Last week, we looked at a debate brought up by a New York Times article on whether or not there were definitive benefits to cross-training, especially for dedicated athletes focusing on one sport. Experts are strongly divided on the issue. To recap, the ‘pro’ side of the argument involves overall strength, improved endurance, potential prevention of injury and diversification of talent.

However, in a study conducted by The University of Texas in Austin, it was concluded that the one aspect of training that actually mattered when it got down to performance output was completing rigorous training in the area that the sport enthusiast was actively practicing. There was no added, measurable benefit for those who also pursued cross-training. Specifically, neither amateur nor advanced runners who add cycling to their training don’t necessarily demonstrate excess success or skill at their craft.

The head of public and occupational health at VU Medical University in Amsterdam, upon analyzing athletic injuries, concluded that one way to reduce the likelihood of injury is to participate in other sports; however, this might only mean that less time is spent in any one sport. This reduces the emphasis of stress on any single muscle group, which can result in strain or injury due to repetitive motion.

Furthermore, cross-training can lead to overtraining – especially when new elements are introduced on top of your regular routine. Instead of switching up their workout, practitioners may try to do it all: keep up with what’s necessary for them to stay on top of their game in their arena of expertise while adding gym time on machines and routines that don’t have to do with improving their specific area of accomplishment.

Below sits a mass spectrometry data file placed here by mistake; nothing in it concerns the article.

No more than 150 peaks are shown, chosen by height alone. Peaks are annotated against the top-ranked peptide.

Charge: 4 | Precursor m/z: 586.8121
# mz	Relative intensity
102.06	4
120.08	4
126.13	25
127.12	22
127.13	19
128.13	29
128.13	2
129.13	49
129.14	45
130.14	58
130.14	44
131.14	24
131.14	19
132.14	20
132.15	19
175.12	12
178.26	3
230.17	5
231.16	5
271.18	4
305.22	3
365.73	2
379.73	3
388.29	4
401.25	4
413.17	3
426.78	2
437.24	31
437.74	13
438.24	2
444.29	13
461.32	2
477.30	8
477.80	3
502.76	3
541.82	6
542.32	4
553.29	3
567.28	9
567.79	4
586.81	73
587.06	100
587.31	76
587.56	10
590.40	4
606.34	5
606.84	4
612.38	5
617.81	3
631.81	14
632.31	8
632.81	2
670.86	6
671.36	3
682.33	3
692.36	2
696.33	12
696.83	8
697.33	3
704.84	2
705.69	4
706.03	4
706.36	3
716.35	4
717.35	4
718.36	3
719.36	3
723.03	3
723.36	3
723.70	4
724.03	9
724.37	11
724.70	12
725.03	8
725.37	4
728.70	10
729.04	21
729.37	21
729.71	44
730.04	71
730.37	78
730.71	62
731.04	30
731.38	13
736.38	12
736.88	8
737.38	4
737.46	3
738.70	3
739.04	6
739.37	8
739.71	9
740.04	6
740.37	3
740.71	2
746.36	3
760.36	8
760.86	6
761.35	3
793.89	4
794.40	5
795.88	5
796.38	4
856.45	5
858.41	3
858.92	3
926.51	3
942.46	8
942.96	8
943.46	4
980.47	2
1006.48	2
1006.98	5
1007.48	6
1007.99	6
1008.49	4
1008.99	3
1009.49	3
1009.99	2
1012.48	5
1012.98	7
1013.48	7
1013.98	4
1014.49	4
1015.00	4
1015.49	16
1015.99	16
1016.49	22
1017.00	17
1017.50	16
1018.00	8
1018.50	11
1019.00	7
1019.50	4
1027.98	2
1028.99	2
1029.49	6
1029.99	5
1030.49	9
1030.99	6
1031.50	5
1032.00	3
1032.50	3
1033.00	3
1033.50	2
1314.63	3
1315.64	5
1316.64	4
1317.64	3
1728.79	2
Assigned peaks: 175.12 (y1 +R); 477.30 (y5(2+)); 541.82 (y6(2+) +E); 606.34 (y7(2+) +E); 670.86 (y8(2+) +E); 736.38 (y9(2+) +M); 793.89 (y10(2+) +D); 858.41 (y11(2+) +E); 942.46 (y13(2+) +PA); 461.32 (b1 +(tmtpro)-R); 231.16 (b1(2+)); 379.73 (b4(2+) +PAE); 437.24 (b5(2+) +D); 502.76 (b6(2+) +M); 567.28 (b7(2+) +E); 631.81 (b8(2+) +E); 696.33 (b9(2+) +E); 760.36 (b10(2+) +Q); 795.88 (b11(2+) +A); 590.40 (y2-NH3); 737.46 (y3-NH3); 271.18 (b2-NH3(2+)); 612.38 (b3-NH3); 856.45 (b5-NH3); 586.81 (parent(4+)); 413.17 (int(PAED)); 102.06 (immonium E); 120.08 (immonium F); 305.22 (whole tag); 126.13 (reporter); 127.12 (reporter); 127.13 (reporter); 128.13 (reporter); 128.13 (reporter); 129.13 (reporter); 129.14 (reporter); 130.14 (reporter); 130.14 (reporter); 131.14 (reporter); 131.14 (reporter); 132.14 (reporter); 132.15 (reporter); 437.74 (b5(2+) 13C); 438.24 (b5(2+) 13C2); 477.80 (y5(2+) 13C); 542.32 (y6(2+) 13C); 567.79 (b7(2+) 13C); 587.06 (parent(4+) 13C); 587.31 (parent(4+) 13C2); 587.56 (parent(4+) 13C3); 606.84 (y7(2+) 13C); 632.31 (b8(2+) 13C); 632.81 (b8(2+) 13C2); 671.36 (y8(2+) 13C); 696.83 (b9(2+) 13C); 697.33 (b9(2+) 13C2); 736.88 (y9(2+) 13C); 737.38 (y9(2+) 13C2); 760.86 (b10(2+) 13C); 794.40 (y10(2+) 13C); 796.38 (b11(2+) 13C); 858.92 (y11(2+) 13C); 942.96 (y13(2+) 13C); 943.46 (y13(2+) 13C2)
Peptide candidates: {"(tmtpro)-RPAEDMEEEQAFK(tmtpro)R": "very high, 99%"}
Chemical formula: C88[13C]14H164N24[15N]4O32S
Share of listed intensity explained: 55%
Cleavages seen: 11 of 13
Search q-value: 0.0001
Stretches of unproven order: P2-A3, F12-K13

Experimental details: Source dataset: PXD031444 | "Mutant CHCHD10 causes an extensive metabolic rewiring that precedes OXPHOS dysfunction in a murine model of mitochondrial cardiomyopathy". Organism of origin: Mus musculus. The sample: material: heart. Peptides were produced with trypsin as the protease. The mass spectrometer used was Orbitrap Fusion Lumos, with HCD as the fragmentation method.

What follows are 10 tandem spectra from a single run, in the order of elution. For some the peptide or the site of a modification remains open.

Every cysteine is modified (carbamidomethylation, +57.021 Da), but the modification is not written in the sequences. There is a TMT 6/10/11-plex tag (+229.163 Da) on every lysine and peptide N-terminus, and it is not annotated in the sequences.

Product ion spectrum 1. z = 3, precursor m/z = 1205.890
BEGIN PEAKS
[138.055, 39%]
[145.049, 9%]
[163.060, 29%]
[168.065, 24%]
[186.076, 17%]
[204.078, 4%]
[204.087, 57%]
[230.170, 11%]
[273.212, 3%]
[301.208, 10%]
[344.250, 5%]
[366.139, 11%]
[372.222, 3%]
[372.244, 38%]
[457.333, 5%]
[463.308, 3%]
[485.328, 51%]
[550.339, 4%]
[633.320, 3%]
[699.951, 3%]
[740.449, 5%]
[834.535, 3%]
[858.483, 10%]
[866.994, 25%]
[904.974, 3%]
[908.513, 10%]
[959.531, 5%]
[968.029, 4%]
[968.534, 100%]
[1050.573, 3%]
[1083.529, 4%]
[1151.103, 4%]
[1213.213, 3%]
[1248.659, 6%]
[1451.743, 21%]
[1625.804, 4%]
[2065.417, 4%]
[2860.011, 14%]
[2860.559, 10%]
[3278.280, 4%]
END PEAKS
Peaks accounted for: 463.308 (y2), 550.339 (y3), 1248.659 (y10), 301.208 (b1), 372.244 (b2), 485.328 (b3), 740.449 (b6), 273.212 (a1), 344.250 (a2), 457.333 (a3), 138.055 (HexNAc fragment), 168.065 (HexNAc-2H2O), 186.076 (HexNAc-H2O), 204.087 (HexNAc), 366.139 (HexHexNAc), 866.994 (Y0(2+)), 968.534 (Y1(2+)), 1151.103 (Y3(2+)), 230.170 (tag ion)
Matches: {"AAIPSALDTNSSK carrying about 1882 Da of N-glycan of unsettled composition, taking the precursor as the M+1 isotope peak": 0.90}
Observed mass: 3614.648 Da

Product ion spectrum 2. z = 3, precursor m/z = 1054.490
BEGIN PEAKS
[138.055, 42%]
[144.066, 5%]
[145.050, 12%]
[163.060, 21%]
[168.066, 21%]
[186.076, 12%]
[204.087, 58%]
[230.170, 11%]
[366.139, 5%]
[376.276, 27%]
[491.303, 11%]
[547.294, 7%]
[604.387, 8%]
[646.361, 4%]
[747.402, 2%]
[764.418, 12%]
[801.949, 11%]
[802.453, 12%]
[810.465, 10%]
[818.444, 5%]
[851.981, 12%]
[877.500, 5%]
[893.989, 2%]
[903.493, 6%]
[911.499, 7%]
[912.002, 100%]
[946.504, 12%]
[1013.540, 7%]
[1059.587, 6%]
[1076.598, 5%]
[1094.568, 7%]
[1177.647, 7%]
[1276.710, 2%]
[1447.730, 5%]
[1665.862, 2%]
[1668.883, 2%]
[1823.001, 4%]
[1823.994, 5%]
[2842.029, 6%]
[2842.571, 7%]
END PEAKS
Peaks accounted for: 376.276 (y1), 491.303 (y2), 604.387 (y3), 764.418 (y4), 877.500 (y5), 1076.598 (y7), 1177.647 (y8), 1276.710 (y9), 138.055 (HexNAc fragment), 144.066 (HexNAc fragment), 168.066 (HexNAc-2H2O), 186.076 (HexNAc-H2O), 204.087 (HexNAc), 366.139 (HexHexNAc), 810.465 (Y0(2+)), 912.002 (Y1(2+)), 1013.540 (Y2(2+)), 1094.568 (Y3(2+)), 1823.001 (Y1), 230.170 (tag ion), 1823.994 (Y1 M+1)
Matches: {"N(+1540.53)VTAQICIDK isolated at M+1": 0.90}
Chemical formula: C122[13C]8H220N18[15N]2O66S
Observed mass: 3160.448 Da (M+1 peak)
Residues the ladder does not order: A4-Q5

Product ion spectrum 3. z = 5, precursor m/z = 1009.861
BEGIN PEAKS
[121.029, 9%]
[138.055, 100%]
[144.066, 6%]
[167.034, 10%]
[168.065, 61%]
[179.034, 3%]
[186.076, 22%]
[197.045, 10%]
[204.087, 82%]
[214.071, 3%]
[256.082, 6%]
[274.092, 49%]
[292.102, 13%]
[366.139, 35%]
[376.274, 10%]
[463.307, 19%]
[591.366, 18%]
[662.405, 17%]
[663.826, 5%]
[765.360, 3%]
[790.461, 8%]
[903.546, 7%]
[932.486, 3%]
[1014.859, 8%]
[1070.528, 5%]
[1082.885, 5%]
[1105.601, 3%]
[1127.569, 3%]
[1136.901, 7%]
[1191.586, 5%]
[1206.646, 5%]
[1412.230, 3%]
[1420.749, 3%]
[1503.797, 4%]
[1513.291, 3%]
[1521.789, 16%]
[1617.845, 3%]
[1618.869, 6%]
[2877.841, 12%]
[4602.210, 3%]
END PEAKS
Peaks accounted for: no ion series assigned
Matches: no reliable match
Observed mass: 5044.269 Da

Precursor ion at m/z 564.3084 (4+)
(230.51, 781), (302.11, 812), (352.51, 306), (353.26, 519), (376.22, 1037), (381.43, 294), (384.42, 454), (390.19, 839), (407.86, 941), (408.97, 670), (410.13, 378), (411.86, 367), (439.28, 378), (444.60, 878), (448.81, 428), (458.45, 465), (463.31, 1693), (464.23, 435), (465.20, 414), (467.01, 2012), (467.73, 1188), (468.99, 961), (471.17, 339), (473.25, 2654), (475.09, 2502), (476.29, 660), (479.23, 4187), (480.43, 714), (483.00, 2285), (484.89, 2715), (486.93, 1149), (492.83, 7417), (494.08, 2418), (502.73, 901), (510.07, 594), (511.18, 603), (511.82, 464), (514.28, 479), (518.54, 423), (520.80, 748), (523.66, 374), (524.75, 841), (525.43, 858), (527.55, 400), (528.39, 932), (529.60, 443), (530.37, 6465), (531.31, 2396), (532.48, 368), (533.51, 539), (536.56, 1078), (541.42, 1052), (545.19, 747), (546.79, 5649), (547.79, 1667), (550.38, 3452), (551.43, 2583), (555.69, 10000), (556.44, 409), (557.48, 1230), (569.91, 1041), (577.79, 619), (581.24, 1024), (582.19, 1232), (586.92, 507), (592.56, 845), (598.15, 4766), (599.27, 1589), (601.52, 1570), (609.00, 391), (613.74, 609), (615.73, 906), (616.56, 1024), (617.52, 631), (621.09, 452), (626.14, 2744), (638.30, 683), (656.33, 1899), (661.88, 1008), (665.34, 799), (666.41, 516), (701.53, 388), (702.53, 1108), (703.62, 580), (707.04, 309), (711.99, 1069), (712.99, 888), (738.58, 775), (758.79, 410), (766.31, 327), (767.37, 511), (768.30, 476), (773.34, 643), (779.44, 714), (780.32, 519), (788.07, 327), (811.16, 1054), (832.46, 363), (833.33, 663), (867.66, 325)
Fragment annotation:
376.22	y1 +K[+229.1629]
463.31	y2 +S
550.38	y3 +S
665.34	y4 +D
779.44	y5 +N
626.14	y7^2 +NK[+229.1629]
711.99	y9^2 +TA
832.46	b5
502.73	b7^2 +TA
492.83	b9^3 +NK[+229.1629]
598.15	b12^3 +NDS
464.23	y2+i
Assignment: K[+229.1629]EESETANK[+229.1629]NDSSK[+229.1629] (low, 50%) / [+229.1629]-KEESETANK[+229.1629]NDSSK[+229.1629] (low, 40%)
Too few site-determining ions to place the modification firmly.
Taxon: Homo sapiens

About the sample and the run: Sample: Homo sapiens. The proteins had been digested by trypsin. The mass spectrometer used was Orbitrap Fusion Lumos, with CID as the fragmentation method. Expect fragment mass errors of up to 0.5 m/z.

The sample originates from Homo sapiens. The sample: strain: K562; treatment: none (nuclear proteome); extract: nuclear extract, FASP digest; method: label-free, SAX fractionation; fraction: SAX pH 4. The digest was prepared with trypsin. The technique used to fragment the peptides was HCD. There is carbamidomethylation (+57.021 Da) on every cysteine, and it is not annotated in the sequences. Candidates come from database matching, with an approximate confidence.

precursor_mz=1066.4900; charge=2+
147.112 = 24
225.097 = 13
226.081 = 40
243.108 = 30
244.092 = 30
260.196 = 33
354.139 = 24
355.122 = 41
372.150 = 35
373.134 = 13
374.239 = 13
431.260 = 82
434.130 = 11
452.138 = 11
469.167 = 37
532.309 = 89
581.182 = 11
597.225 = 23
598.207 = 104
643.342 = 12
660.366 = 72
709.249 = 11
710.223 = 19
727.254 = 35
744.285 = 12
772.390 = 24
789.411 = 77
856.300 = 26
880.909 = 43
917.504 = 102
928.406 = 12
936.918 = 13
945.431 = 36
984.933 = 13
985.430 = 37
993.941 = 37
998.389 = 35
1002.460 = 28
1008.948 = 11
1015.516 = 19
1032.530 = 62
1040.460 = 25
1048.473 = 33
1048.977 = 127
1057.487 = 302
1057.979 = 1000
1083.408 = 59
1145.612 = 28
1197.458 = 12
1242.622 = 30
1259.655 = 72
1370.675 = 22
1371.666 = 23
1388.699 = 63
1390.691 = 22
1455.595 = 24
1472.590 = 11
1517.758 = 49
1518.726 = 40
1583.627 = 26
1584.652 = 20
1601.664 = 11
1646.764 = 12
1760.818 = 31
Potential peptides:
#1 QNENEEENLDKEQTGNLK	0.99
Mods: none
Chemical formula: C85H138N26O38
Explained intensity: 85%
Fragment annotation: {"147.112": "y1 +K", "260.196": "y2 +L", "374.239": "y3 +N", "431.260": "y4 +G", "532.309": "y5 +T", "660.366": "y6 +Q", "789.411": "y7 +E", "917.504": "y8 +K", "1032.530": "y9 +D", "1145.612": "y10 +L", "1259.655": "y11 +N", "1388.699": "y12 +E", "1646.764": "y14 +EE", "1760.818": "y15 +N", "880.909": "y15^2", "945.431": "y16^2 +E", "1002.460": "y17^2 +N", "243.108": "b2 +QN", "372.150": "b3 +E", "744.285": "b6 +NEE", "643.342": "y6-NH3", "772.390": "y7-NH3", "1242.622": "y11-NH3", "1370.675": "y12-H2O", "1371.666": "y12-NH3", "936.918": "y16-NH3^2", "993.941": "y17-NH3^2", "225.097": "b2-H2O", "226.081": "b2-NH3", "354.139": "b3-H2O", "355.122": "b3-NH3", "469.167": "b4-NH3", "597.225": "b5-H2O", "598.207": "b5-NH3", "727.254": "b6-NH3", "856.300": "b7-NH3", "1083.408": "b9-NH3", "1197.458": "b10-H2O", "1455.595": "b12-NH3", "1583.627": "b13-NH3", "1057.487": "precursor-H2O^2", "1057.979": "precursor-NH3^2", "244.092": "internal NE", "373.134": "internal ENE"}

Further research shows that resistance training may actually be more beneficial than cross-training because it markedly improves endurance, although it’s better for some types of athlete than others. You can learn more about it on our blog next week, or get a head start by asking about how you can incorporate this element into your workout the next time you visit our Greenville gym.

Last month, the New York Times published an article examining the benefits of cross-training. Many clinicians and coaches tout cross-training for the simple fact that it offers more of a comprehensive workout. The theory is that your targeted areas will also benefit when you boost your overall fitness regimen.

For example, if you’re training to become a bicyclist, you can strengthen your whole body and improve your overall well-being by also training your arms, torso and general upper body. This can help you train your heart, your breathing rate, your endurance and the way your body operates with its parts working in coordination. It can also provide alternatives for athletes who want to diversify their skills, such as for a career move or simply training for a triathlon.

The New York Times reports that The American Orthopedic Society for Sports Medicine calls cross-training a “total body tune-up” and highly encourages the practice. Similarly, the American College of Sports Medicine advises choosing various forms of training for a comprehensive exercise experience.

Another argument for the benefits of cross-training is that it can actually help athletes and regular gym-goers prevent injury in the long-term. You can change up your routine and give certain areas of your body a break without fully taking time away from the gym. This is especially important to newcomers who are just framing their foundation for working out and training their bodies to respond to exercise before formulating a fitness plan that’s entirely oriented toward their goal sport.

But the question remains whether this is simply for the benefit of losing weight and being healthy, or if it would actually serve to benefit an athlete who’s training to excel in one area. More on that will be discussed next week; in the meantime, if you have questions about incorporating new target areas to your typical training, be sure to ask one of the highly knowledgeable personal trainers at our Pivotal Fitness Greenville sportsclub.